There is a potential opportunity here for optimization of the Bin Packing Problem algorithm through genetic algorithms. One could initialize a gene pool of various scheduling algorithms, and then evaluate fitness with a set of workloads to schedule on a set of worker nodes. The problem with this approach would be the differing performance of individual scheduling algorithms with respect to the differences in the various evaluation matrices for determining fitness. Some algorithms may perform much better for some matrices, and then much poorer for others due to specialization.
One could mitigate the high standard deviation in fitness evaluation by evaluating across multiple matrices of workloads and worker nodes before beginning crossover and mutation. Fitness could be more comprehensively determined in this manner. It would certainly require more computational power, but at this time historically CPU and GPU are relatively inexpensive for this type of optimization. This is especially true if the genetic algorithm is well developed.
With this approach, the crossover process would likely need to maintain or discard selection criteria for the worker nodes to schedule workloads. The mutation would likely need to vary on the weight for each selection criterion against the other criteria. In this manner, one could perhaps have a fairly well optimized algorithm for scheduling workloads after six to eight generations. However, the algorithm may still be computationally inefficient.
There is also a potential opportunity here for optimization of the Bin Packing Algorithm through machine learning. In this situation, the optimization would be focused on training a single algorithm. This is in direct contrast to optimization through genetic algorithm where an entire gene pool comprised of the set of possible factors are downselected and iteratively optimized. The problem with this approach is similar to one sometimes seen in genetic algorithms where the gene pool becomes stale or evolves in a suboptimal trajectory. The algorithm could potentially approach a suboptimal solution, and would need to be restarted at least a few times to observe the resulting effects.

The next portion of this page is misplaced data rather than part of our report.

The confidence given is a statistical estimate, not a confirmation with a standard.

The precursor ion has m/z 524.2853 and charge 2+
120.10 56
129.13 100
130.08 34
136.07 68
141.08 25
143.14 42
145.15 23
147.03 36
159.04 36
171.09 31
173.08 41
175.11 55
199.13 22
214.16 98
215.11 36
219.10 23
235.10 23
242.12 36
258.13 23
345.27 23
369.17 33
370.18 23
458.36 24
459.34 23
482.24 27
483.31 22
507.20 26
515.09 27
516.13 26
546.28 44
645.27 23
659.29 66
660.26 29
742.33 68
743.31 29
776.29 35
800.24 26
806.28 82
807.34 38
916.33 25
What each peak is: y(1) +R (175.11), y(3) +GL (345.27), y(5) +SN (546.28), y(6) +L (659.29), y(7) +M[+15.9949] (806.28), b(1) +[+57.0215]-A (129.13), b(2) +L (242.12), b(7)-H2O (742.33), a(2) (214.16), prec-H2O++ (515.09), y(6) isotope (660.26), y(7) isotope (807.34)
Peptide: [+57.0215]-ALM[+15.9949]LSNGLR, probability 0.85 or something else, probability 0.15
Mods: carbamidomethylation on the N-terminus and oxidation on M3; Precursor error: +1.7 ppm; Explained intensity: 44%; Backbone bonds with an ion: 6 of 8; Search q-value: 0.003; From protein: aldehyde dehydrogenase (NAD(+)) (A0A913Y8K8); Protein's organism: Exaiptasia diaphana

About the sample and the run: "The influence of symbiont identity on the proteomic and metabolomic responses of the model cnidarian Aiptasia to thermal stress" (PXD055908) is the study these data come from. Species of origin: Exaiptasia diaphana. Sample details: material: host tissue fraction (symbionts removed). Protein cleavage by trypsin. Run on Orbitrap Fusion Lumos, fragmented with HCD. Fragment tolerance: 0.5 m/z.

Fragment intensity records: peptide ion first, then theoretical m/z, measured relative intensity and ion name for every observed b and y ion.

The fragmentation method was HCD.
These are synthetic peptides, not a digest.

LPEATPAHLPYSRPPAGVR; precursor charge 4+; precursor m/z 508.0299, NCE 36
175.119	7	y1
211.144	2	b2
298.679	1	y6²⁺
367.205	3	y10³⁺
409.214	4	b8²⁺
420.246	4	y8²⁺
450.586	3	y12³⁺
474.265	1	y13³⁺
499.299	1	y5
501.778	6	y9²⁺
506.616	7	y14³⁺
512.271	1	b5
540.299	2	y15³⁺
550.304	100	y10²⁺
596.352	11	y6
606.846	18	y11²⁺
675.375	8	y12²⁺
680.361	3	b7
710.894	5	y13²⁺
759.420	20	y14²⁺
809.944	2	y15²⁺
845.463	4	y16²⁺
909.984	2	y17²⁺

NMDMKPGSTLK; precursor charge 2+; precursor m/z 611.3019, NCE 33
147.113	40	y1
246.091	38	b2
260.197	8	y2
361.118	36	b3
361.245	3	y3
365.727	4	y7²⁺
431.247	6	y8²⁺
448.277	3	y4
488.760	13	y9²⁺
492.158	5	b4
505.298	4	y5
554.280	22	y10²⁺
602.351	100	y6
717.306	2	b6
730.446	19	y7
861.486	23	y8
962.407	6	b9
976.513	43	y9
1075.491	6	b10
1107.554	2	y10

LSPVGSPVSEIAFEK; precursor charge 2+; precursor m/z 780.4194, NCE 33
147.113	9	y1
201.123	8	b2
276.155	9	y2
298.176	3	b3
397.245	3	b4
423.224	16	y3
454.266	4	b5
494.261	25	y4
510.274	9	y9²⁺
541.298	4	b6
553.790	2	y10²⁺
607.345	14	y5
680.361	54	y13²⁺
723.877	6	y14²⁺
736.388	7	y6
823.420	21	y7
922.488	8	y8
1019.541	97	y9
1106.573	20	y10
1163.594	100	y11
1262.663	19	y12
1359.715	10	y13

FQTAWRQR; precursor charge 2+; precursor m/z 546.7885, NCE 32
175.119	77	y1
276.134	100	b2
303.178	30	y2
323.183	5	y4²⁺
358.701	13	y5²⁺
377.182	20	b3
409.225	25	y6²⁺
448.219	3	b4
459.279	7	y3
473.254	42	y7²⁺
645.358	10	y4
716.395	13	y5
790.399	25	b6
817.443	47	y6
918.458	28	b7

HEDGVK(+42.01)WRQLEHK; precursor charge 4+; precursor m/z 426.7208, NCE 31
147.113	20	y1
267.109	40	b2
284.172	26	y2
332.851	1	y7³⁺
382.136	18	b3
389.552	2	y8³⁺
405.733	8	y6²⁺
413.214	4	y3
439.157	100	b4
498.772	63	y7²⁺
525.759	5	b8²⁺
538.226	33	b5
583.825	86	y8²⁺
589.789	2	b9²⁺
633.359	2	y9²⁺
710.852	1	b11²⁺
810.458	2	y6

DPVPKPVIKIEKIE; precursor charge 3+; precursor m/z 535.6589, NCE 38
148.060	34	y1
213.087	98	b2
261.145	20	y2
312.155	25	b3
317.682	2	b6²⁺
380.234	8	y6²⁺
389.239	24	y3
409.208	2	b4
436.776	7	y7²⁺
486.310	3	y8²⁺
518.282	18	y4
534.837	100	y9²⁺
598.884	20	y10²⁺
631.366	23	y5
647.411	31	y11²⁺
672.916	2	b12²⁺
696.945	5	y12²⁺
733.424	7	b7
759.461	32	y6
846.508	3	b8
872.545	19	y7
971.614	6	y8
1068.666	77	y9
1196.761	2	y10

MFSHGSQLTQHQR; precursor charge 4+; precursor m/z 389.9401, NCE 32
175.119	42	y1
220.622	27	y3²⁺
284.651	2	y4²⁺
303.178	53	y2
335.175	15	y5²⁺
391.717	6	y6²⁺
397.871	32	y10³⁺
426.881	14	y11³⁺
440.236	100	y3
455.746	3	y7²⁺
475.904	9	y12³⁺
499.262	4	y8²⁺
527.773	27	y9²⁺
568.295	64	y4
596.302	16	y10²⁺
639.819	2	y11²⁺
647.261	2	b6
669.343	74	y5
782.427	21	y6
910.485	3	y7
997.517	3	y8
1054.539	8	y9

One could easily generate training and evaluation data matrices for the algorithm with the machine learning approach. Dynamic sets of worker nodes and workloads could easily be created very quickly, and a human could easily determine the optimal solution for small numbers of worker nodes and workloads. These smaller data sets could then be extrapolated to large data sets inductively, and therefore the optimal solution would still be known. One could also re-use the same data sets by reordering workload introduction for scheduling decisions.
Eventually the machine learning approach would produce an optimized (to some degree) algorithm for scheduling. Both approaches (genetic algorithm and machine learning) would use algorithms derived from the mathematical models. The parameters would then be tuned accordingly. The optimization could then be deconstructed to retrofit the model. However, this numerical approach does mean we are avoiding solving the problem empirically, from first principles, or perhaps even heuristically. It is reasonable to assume we have demonstrated sufficiently that we do not want to attempt that path.
In this article, we explored modeling and optimizing the Kubernetes scheduler algorithm. Thankfully teams of smart people on behalf of various companies are regularly working on this effort. As they continue to improve the Kubernetes scheduler algorithm, we can be certain that Kubernetes will continue to be the best solution for optimized resource allocation. Kubernetes continues to robustly satisfy even the most intensive requirements for application deployments.
If your organization is interested in optimizing Kubernetes deployment architectures to more efficiently execute your workloads, contact Shadow-Soft.